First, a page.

Manager Update on Henderson High Income
The rate of new cases of Covid-19 across the globe has started to decline giving governments the ability to start slowly lifting restrictions. At the same time equity markets have rebounded strongly from their March lows, with the FTSE All-Share up 16% since 23rd March, but still leaving the index down 25% YTD (as at 14th May). Optimism over the control on the spread of the virus and the unprecedented monetary and fiscal coordinated stimulus has helped support equity markets.
Dividend cuts have been extremely prevalent in the current environment as companies have looked to shore up cash flow to strengthen their financial positions. On current forecasts the fall in UK market dividends is likely to eclipse that witnessed in the Global Financial Crisis. Following the ban of dividend payments on the UK Banks by its regulator, other notable announcements were from Royal Dutch Shell, cutting its dividend for the first time since World War 2 and BT which has suspended dividend payments till 2022. While the Trust is clearly not immune from dividend cuts and suspensions, the Trust’s revenue account should be more resilient than the overall UK market. Having the ability to own bonds, where coupon payments are more robust than dividends, and owning stable overseas companies with attractive dividends have helped offset some of the impact. The Trust has further utilised its ability to invest overseas and has recently initiated holdings in German insurer Munich Re, Finish telecoms company Elisa and Portuguese utility EDP, all of which offered a high dividend yield.
The Trust’s revenue account has been further aided by having a fairly defensive positioning within the equity portfolio, being overweight in sectors such as pharmaceuticals, consumer staples and utilities, given dividend payments from these companies, so far, have been honoured by management teams. The Trust also has significant revenue reserves, built up over the last 9 years, which puts it in a good position to continue to pay its quarterly dividend for the remainder of the year, as highlighted in the Trust’s 2nd interim dividend announcement.
For a company that has suspended its dividend, the question for income fund managers is what to do with that holding if there is no dividend in the short term? Where a company has taken the painful decision to suspend dividend payments to protect the balance sheet, then we remain supportive especially if the long term fundamentals of a business continue to be strong. The majority of dividend suspensions have been from cyclical companies or those companies most impacted by government lockdowns. It’s important to maintain holdings in this area, albeit focusing on the best quality companies that can survive a downturn and emerge stronger verses its competitors. There will be a recovery as people’s lives start to return to normal and while the timing and strength is hard to predict, valuations in some of these companies are extremely attractive on a long term view. The Trust has kept positions in companies such as bus operator National Express, Premier Inn owner Whitbread, industrial Vesuvius and events company Informa in this regard. Although the Trust continues to have a defensive bias, it maintains holdings in some quality cyclicals, despite no dividends in the short term, in order to benefit from any potential capital recovery.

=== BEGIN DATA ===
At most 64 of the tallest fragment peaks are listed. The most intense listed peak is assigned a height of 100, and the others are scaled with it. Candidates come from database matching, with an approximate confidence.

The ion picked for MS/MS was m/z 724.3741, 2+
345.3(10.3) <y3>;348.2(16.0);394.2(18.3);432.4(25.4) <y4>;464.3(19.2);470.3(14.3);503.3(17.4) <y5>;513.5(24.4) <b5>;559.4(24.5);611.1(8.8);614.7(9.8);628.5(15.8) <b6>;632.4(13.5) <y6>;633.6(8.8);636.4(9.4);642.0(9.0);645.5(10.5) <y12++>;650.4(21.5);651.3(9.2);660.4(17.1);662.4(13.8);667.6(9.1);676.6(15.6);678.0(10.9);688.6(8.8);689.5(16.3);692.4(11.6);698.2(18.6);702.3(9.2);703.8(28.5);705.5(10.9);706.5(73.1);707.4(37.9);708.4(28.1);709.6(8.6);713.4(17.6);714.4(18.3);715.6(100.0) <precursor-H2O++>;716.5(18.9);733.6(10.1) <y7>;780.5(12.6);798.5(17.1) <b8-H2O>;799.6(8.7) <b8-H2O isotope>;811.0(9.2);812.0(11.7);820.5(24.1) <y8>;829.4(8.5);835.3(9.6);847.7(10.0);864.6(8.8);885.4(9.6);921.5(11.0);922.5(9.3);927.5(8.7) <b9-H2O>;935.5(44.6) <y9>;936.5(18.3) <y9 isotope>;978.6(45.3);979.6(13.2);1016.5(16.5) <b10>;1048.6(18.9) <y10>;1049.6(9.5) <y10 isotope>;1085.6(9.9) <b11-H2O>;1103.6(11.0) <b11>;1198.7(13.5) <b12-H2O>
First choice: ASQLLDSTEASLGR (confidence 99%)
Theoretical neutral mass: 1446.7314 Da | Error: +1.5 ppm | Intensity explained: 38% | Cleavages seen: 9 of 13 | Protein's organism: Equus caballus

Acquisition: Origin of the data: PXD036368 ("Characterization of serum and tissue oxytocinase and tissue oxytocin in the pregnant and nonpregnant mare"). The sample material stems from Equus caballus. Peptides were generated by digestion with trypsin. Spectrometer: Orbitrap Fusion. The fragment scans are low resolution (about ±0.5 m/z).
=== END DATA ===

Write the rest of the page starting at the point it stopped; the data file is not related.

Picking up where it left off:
Index – A statistical measure of the change in a securities market. For example, in the US the S&P 500 Index indicates the performance of the largest 500 US companies’ shares, and is a common benchmark for equity funds investing in the region. Each index has its own calculation method, usually expressed as a change from a base value.
Dividend – A payment made by a company to its shareholders. The amount is variable and is paid as a portion of the company’s profits.
Equity – A security representing ownership, typically listed on a stock exchange. ‘Equities’ as an asset class means investments in shares, as opposed to, for instance, bonds. To have ‘equity’ in a company means to hold shares in that company and therefore have part ownership.
Cyclical stocks – Companies that sell discretionary consumer items, such as cars, or industries highly sensitive to changes in the economy, such as miners. The prices of equities and bonds issued by cyclical companies tend to be strongly affected by ups and downs in the overall economy, when compared to non-cyclical companies.